I liked the whole Montoya thing in Gotham Central a lot, and Vito’s storyline in The Soprano’s was actually interesting even if it was almost totally random, but with something like TMNT… there’s enough ninjas, aliens, mutants, monsters, dimensions hoppers, and time travelers that I don’t think the “surprise gay character” card needs to ever be played to mine any extra drama.

Aside from a couple of comments by artist and generally awesome person Sophie Campbell, few of the responses really seemed to indicate that the posters saw anything positive about the idea of having more diversity in the book—at best they seemed ambivalent.  On one hand, they are, of course, entitled to their opinions, and I don’t believe they’re made out of malice. That doesn’t stop them from being potentially problematic, and in the end, if that’s the standard opinion, then I really, really hope nobody listens to it.

Now, there appear to be two arguments presented. One, that people’s sexuality isn’t relevant in a story about martial arts/sci-fi action, and so can’t come up without feeling forced. Second, that if sexuality isn’t relevant to the larger plot, it shouldn’t be brought up. But here’s the thing. If somebody doesn’t care to read a story about a characters’ sexuality, and that same somebody doesn’t feel that it shouldn’t be included if it’s not relevant to the story, then that doesn’t leave any space at all for gay characters in the story.  And that is not a good thing.

It’s true that historically, sexuality isn’t something the Ninja Turtles spend a lot of time on. Is the original Baxter Stockman gay, straight, bi? We don’t know: it’s never come up. The same can be said of Renet, Nobody, Lauren Stanton, Verminator X, Faraji and most characters which you would care to mention. More to the point, it’s also true that most of these cases, each characters’ sexuality is not something that would  affect their role in the story.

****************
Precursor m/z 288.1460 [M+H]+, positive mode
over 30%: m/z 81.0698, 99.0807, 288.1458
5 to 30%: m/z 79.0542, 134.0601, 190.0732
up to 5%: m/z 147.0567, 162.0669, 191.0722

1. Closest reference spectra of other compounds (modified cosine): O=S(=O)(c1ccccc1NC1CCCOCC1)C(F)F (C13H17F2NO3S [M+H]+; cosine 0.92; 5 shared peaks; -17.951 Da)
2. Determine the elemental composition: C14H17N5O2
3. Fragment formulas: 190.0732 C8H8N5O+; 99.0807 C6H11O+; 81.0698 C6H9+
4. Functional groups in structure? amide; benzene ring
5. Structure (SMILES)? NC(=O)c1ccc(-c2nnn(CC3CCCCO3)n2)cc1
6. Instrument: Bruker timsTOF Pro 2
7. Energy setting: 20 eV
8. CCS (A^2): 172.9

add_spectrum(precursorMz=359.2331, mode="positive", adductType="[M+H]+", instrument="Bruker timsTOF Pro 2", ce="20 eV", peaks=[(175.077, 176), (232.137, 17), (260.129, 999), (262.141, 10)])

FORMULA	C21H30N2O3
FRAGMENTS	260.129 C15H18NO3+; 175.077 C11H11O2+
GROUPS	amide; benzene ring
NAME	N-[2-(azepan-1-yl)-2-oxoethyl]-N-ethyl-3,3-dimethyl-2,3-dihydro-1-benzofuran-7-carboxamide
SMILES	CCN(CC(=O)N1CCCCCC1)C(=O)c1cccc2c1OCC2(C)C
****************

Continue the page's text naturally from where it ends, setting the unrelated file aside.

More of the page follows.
However, this doesn’t mean that sexuality isn’t something the franchise has shied away from entirely. April and Casey’s heterosexuality is confirmed in most incarnations, and their romance tends to form a significant part of the narrative. Karai’s relationship with Chaplin was an important plot point in the second cartoon, and Irma’s love life formed the backbone of her character. In the original comic book series, Leonardo and Michelangelo began opposite-sex relationships with Radical and Serilicus, respectively. So if romantic or sexual relationships are fair game, why can’t one of these relationships be between two people of the same sex? Being okay with one type but not the other smells a lot like a double standard, probably because it is.

Similarly, there is also a double standard at play when one argues that people’s sexuality should be central to the plot if it is to be included at all, mostly because it sets a standard that only QUILTBAG characters have to meet. We don’t need scenes to establish that Casey or April are heterosexual—we assume that they are until we’re told otherwise. Heterosexual characters, thanks to the privilege of sharing a sexuality that is considered the default, never have to actually meet this standard.